The first part is exposition. If you're just interested in how to set up Screen as a StumpWM analogue, skip to this heading.
I've been thinking about window management again, for my own purposes and bouncing around between combination of Xmonad, StumpWM, XFCE and GNOME, as well as trying the two tiling managers standalone.
Using XFCE and GNOME standalone really wasn't going to do anything for me, I already knew that. Using the lightweights on theiir own had a few minor annoyances that I tried to fix by running them together.
Out of the box, neither Xmonad nor StumpWM
- support a nautilus/thunar style file display (and I sometimes need it)
- auto-connect to my wireless network
- watch for new external media being attached, and mount them as necessary
It's becoming clear that I don't want a regular point-and-click interface by default anymore, except for one or two specialized tasks for which
nautilus --no-desktop should suffice.
I also don't really use removable media anymore. Maybe my memory is a bit clouded, but it seems that I used a lot more USB keys, DVDs and CDs back when I was a Windows/OS X user. It's possible that I was just being stupid, but it seemed like the easiest way of sharing data between two different machines1. That flat out doesn't happen anymore. We only have Linux machines in the house now2, so when I want to share data between them, I use
scp, or possibly
rsync depending on the specific situation. I don't do backups to DVD or CD anymore; I just use hard drives and the only computer that needs to play DVD media is in the livingroom3. I also don't install things from CDs, except for Debian itself.
Finally, connecting to my wireless network isn't automatically handled, and I do still need to do that with my netbook, but I can work around it4. Granted, I could have just memorized how to do it via
iwconfig and friends, but this way is simpler from the interface perspective.
Bottom line; I don't need a desktop environment anymore. I'm good with the plain window manager. So it looks like GNOME is coming off my own desktop this weekend and Stump is getting re-instated as the manager of choice. The thing is, I also have a few old machines lying around that chug noticeably under any sort of graphic interface. And it turns out that if I'm willing to ditch Nautilus, and fend for myself in terms of mounting media/connecting to networks, then I can go all the way to terminal.
The default control combination is
C-a instead of
C-t, and the keys are significantly different, and you can't extend it in Lisp5, but it looks like a fairly simple
.screenrc file can turn it into Stump-Lite. Here's a quick breakdown, assuming the default bindings:
C-a ?shows you the help screen.
C-a cstarts a new terminal in the same session (when you re-attach later, you'll have both of these)
C-a |splits the screen vertically (note that screen doesn't automatically start a second terminal). Equivalent to
C-a Ssplits screen horizontally. Equivalent to
C-a TABmoves to the next split
C-a Xremoves the current split
C-a C-apulls the other terminal. Equivalent to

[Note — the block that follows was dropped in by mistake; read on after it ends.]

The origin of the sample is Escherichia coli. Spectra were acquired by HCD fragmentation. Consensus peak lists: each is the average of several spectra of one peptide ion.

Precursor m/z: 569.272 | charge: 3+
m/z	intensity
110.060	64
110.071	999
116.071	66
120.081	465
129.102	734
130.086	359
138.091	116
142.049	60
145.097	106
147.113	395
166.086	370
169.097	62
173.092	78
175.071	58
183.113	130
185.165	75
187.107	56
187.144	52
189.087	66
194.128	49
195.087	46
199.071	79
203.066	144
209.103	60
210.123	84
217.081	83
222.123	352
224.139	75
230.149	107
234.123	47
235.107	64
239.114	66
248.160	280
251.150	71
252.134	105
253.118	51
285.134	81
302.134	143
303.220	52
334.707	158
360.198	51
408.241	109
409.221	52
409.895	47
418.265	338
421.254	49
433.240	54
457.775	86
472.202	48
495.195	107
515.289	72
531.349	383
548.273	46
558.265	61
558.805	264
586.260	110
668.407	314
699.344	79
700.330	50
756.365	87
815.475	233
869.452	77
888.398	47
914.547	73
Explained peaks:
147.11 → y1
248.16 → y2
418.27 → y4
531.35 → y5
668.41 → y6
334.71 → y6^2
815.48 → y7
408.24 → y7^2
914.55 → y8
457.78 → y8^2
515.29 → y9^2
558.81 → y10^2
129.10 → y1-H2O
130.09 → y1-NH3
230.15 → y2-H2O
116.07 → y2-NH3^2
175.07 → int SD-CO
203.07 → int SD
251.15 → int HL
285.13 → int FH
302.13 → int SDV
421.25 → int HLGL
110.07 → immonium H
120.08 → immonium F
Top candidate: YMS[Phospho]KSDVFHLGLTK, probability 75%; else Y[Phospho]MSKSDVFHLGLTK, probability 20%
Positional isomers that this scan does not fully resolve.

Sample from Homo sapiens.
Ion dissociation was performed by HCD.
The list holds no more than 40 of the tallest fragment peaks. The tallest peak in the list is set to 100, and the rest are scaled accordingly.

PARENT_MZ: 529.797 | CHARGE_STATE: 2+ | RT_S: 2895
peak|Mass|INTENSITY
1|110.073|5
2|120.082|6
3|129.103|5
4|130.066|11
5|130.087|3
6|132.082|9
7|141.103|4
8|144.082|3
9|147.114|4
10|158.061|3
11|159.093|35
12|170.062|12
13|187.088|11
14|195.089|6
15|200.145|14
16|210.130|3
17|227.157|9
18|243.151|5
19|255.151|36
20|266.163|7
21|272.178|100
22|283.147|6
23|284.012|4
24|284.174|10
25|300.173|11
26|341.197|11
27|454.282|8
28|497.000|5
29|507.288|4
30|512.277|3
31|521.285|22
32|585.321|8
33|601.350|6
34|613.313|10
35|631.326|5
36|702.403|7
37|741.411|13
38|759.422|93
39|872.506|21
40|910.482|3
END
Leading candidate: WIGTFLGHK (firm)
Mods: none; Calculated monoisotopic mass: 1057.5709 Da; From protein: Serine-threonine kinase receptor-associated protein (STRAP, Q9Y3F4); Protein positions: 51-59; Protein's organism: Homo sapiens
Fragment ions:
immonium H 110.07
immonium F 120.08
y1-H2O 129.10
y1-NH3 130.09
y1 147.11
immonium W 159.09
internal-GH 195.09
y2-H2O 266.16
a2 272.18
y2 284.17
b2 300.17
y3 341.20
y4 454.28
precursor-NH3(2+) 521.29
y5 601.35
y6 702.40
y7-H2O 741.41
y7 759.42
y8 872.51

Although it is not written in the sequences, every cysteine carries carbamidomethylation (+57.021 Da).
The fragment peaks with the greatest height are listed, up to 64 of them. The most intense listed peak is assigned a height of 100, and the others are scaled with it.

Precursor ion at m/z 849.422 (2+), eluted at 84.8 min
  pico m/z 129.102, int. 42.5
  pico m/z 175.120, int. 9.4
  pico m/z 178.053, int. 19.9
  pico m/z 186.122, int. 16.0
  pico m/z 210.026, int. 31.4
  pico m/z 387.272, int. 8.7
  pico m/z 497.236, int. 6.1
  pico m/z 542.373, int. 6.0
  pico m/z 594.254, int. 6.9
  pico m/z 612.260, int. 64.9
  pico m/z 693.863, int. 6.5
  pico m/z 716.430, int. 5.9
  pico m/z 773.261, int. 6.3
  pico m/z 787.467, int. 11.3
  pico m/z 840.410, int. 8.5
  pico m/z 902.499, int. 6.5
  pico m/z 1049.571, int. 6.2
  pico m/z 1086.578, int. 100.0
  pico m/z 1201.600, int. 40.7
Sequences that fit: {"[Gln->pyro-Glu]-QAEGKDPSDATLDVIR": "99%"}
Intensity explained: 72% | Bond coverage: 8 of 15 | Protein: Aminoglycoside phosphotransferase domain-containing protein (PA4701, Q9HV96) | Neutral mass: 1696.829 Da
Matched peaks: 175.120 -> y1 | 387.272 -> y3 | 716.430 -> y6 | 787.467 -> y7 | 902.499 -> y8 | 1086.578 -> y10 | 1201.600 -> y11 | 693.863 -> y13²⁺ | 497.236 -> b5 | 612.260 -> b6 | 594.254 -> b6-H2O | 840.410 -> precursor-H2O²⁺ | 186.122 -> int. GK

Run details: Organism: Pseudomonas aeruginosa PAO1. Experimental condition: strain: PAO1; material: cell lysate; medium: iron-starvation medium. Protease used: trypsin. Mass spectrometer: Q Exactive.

C-a C-ncycles to the next terminal (
C-a C-pcycles backward)
In other words, out of the box, you've got the same basic window management shortcuts this way. And if you feel like remembering extra keys, feel free to commit the above to memory. As for me, my
.screenrc file is going to look something like
startup_message off bind S split -v bind s split bind R remove bind ^e screen emacs -nw
On a machine where I plan to use terminal exclusively, I'll also add
escape ^t bind ^t other
to mirror the StumpWM keys I'm already used to.
Incidentally, that last line in part one is what got me convinced that
screen could credibly replace X for my purposes6. It seems like you can wire up arbitrary
shell commands and bind them to keypresses7. I left it out, but you can also put regular
screen calls in
.screenrc like so
split resize 60 screen -t lynx lynx screen -t emacs emacs -nw focus screen -t top top focus
in order to customize your startup routine. I'm sure I could get more complex than that, but it illustrates the point. That snippet starts me off with a horizontal split. The top frame is
emacs, the bottom frame is
lynx is running in the background.
The stuff that I'll be missing this way is
dmenu-like command (it seems like you can't have screen prompt for user input to then use in a keybinding; I'll have to do more research. The only thing I'd do with this is setup some
lynxwebjumps in any case.)
- X windows (so no GIMP,
gitkor a graphic browser on my dev machine, which is actually a good thing on balance since that'll reduce Reddit use)
- Resizing mode (you can resize windows in screen, but you do it by typing in a height/width in lines/cols to set the width to, rather than the Stump resize mode where you can incrementally tweak windows)
C-t C-ebinding as above will actually start a new
emacsevery time rather than switching to it if one already exists)
Given how my
.stumpwmrc is shaping up, I don't think this'll be a big sacrifice. The thing I think I'll miss most is actually
gitk. I'll let you know how it goes.
- Whether they were both mine and sitting in my room, or not and lying on a table in the OCAD student lounge.↩
- Split between Debian, Parabola and Ubuntu, in order of descending quantity.↩
- And has a standard GNOME 2 setup out of deference to my wife, who hasn't taken the Computer Nerd prestige class, opting instead to remain a regular nerd.↩
- I've been meaning to do a writeup on that little UI layer I'm slowly using to coat my shell experience. pack and unpack have already left me smiling several times.↩
- Assuming I'm not working at my dual-monitor setup.↩
screenif you don't want to start a new window for them.↩